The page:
Ashael Rising by Shona Kinsella. Book review

Ashael Rising by Shona Kinsella (The Vessel of KalaDene, Book One), Unbound 2016, currently accepting pledges at Unbound’s website,

Reviewed by Alex S. Bradshaw

Ashael Rising is a fantasy story that has at its core many elements that are staples of a traditional fantasy story. It has evil invaders from another world, it has a chosen one, and it has folk that dwell in the woods. For all this Ashael Rising feels different and it uses these elements as rough guidelines to build something new not as rigid directions through old, well-trodden paths. Shona Kinsella has written a book that has comfortable roots in traditional fantasy but created a story that feels fresh and exciting.

For example, an immediately intriguing element to this book is that the main character is a medicine woman. Not a usual choice for a fantasy protagonist. The titular Ashael is apprenticed to an experienced healer and lives in the woods with her community helping them as best she can.

Shona Kinsella’s world also makes a departure from the usual pseudo-medieval European setting that we see so often and we spend much of the time in the Cams: utopian communes who are at one with the environment around them. This contrasts sharply with the invaders to the world, the Zanthar, who live in an enormous stone fortress and are vicious, sadistic characters that must feed on the life-force of others to survive. I thought this was a great way that set up the antagonist forces in juxtaposition to those of the protagonist.

Despite the fact that the setting is much departed from the usual fantasy fare there was no extraneous exposition. The author steers well clear of the deadly info-dump trap and keeps the dialogue and writing on course throughout whilst not letting the reader get lost in strange terminology. Although I did feel that at certain points more description a scene’s setting would not have gone amiss. I was quite curious as to what the stone halls of the Zanthar looked like but was glad that I wasn’t drowned in description.

The plot began slowly and I felt that the pace could have been faster in the beginning, but once all of the characters were given a sense of agency and were able to be proactive the story was much faster without feeling rushed and I found myself speeding through the pages. This was definitely helped by the writing was very strong throughout; Kinsella provides clear scenes and imagery and I never found myself getting lost amongst the letters.

There is a full range of characters, mostly centered on Ashael’s Cam, but I think that the author has created personalities and the contrast of the woodland folks’ philosophy and that of the invaders lend themselves very well to the conflict. It was nice to see a main character who did not fit into the typical role of the weapon-wielding super-powered protagonist and I thought that it gave Ashael an interesting and different perspective to that which you would normally find in a ‘chosen one’ story. Beyond that the other characters come from a society which differs very much from our own and I was glad to be able to explore that as part of the story.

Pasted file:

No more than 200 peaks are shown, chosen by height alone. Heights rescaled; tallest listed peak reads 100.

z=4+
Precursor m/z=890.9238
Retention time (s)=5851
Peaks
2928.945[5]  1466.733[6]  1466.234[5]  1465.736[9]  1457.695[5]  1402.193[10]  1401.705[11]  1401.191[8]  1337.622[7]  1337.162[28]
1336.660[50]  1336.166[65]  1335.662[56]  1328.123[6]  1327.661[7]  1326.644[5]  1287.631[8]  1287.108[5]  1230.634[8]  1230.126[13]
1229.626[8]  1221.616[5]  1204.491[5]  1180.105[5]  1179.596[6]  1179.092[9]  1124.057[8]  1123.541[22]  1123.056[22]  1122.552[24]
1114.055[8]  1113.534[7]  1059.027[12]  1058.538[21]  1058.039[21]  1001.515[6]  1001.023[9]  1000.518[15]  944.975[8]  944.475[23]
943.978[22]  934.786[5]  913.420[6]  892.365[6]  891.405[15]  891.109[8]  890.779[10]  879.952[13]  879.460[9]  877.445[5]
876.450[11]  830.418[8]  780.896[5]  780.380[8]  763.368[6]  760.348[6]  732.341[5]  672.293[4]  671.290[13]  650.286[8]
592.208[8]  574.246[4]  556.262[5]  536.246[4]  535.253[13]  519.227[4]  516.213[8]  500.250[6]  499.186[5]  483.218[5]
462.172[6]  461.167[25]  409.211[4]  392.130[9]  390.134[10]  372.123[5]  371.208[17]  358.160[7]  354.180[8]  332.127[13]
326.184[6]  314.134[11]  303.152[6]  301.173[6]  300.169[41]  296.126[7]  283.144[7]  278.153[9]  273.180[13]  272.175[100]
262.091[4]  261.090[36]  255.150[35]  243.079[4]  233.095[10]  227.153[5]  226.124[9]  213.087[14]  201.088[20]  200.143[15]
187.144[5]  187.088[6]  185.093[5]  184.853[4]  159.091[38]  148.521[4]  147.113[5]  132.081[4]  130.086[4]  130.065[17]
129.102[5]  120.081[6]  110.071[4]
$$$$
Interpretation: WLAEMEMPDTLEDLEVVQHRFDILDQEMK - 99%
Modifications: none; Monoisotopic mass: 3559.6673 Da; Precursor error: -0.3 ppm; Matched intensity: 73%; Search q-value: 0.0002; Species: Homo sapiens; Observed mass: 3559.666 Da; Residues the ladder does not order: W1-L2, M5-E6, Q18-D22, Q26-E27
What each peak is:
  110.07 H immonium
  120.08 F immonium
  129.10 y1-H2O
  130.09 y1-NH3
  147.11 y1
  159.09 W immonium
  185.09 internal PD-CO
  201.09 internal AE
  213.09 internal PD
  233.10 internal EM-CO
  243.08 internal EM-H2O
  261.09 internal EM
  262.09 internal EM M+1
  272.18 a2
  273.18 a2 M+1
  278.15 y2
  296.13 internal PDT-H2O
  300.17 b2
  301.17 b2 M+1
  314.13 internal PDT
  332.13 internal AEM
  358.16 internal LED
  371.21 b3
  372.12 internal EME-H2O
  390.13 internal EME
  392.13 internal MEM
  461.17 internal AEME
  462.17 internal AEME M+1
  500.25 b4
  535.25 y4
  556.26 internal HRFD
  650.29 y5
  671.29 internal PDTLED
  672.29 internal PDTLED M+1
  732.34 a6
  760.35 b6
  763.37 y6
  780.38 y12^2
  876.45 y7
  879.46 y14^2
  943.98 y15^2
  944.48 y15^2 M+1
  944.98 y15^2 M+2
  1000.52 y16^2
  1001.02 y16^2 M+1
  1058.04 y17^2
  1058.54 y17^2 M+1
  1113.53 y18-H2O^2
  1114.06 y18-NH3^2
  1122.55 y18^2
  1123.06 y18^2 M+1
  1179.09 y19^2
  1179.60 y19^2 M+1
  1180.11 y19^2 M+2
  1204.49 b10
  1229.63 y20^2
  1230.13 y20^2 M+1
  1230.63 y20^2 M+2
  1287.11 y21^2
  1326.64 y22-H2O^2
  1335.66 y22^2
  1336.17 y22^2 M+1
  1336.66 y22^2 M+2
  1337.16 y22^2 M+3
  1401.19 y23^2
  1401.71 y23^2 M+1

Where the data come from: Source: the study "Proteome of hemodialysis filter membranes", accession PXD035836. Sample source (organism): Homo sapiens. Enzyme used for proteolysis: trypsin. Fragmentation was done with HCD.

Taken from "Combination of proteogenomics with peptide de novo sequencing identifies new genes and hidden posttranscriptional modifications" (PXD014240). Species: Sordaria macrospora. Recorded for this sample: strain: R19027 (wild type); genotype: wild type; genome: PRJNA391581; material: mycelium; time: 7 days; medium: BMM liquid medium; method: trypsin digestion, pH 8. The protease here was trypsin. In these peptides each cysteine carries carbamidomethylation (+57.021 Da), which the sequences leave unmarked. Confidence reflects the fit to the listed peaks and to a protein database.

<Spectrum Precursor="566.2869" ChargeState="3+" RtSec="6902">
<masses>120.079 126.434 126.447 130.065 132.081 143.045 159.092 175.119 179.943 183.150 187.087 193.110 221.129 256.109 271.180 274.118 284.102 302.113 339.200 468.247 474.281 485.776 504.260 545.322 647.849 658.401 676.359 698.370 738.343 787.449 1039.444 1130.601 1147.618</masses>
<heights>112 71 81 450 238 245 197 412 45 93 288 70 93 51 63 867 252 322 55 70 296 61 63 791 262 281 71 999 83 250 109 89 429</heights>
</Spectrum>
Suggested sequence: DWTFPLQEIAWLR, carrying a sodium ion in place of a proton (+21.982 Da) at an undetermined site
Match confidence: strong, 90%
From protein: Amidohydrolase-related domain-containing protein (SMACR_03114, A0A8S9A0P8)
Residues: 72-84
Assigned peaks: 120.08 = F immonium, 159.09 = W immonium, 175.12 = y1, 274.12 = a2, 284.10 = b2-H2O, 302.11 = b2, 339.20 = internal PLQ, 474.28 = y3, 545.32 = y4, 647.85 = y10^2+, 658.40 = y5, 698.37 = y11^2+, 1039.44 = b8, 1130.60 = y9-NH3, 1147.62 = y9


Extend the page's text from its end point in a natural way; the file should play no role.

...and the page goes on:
I hope that in the next book the characters of the invading Zanthar are explored more fully. Though the author has created credible villains with proper motives and reasons for acting despicably there is a risk that it may become gratuitous in the next book. Having said that I think that the groundwork for this has already been laid as more Zanthar characters have been introduced but not properly explored at the end of the book.

I believe that the first books in a series should be able to be enjoyed alone with a sense of resolution that leaves doors open for the rest of the series. I think that Kinsella does this well: there is a clear conflict that is restricted to this single book with enough foreshadowing for me to wonder where the plot is going and with plenty of mileage in the overarching plot of the series and a lot more of the universe to explore. Further to this, as we read further in the book we know that there is much more to the world Ashael inhabits than that which we have already read. There are numerous races and I look forward to finding out more about them.

The fact that the Zanthar’s are aliens to the world the story is set in was something I really liked. I very much hope that we can find out more about all of the different worlds and see whether they can work together with Ashael’s people to help defeat the Zanthars.

Although this book could stand to be a bit faster paced at the beginning it is a strong debut that builds on traditional fantasy that is fresh, exciting, and interesting. The book as a whole has nice thematic contrasts, interesting characters, and we only seem to have touched the surface of the world that Kinsella has created. I would recommend it if you are looking for a new voice in fantasy with a few new twists on the elements we already know and love. I am sure that the next book in the series will be an exciting development of the story and I look forward to it.

Ashael Rising is still accepting funding for publication at Unbound’s website and you can find a pledge level that suits you here:

1 Comment on Ashael Rising by Shona Kinsella. Book review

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